The first participant out of 80 has now been included in DiAPREV-IT 2, a placebo controlled Phase II study where the diabetes vaccine Diamyd® is administered with the aim of preventing or delaying type 1 diabetes. The children participating in the study are seemingly healthy, but have been identified to have a very high risk of presenting with type 1 diabetes. The participants will also be supplemented with Vitamin D with the aim of strengthening the efficacy of the diabetes vaccine.
The autoimmune process causing type 1 diabetes starts before the appearance of any clinical symptoms of the disease. Years or months prior to symptoms of insulin deficiency the immune system has already started to attack the insulin producing cells in the body. During this period there are not yet any noticeable symptoms of the disease but the autoimmune process can be detected by screening for certain markers in the blood. In large screening studies at Lund University, Sweden, children with these markers have been identified and those children will thus most probably present with symptomatic type 1 diabetes.
"We have noted a great interest to participate in the study, and there are many candidates in line," says Helena Elding Larsson, pediatrician in Malmö and researcher at Lund University but also the lead investigator and sponsor for the study. "It is very satisfying to be able to offer these children a study with the aim of preventing or delaying the disease process."
"Through a blood sample, it is today possible to identify individuals in which the autoimmune process leading to type 1 diabetes has started," says Åke Lernmark, Professor of Experimental Diabetes Research at Lund University. "It is important to intervene before it is too late and two injections with the diabetes vaccine Diamyd®, which has been shown to be safe in studies with more than 1000 diabetes patients, seem to be the most promising treatment today."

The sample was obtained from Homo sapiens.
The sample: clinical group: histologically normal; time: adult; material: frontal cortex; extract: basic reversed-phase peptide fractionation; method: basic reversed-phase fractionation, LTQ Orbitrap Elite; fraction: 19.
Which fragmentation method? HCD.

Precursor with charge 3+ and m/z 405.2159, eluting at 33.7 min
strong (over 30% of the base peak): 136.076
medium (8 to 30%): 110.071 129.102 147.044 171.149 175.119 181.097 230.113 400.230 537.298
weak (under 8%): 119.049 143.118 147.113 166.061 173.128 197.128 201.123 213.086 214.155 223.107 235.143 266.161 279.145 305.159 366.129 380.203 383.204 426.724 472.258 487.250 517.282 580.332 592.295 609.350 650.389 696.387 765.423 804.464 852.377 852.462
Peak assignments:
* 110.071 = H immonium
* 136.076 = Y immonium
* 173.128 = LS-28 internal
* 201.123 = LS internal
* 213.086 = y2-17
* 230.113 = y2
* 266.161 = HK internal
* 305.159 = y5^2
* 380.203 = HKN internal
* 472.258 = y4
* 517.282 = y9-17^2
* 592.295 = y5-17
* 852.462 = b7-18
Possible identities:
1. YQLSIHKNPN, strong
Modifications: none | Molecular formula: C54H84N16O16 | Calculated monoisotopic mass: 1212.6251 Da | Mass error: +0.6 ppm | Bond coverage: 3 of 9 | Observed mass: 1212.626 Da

The new study, DiAPREV-IT 2, is a complement to the ongoing study DiAPREV-IT. When the children are included in the study they will be stratified according to which of the early stages of the autoimmune process leading to type 1 diabetes they are in. The first stage comprises children with two or more auto-antibodies directed at their own insulin-producing cells, but with normal glucose metabolism. The second stage comprises children with both auto-antibodies and impaired glucose metabolism. Vitamin D supplement is given to down-regulate the immune system's inflammatory components in order to increase the diabetes vaccine's tolerance-inducing effect regarding the preservation of the body's insulin-producing capacity.
The study is double-blind and placebo-controlled. Half of the participants will be randomized to receive two injections of Diamyd® and half will be randomized to receive placebo (non-active substance), but no one will know which treatment group they are randomized to until the study is completed after 5 years. The children that present with symptomatic type 1 diabetes during the study will receive injections of active Diamyd® after diagnosis, regardless of what they received as preventative treatment. This way, the effect of the diabetes vaccine can be monitored also in new-onset patients.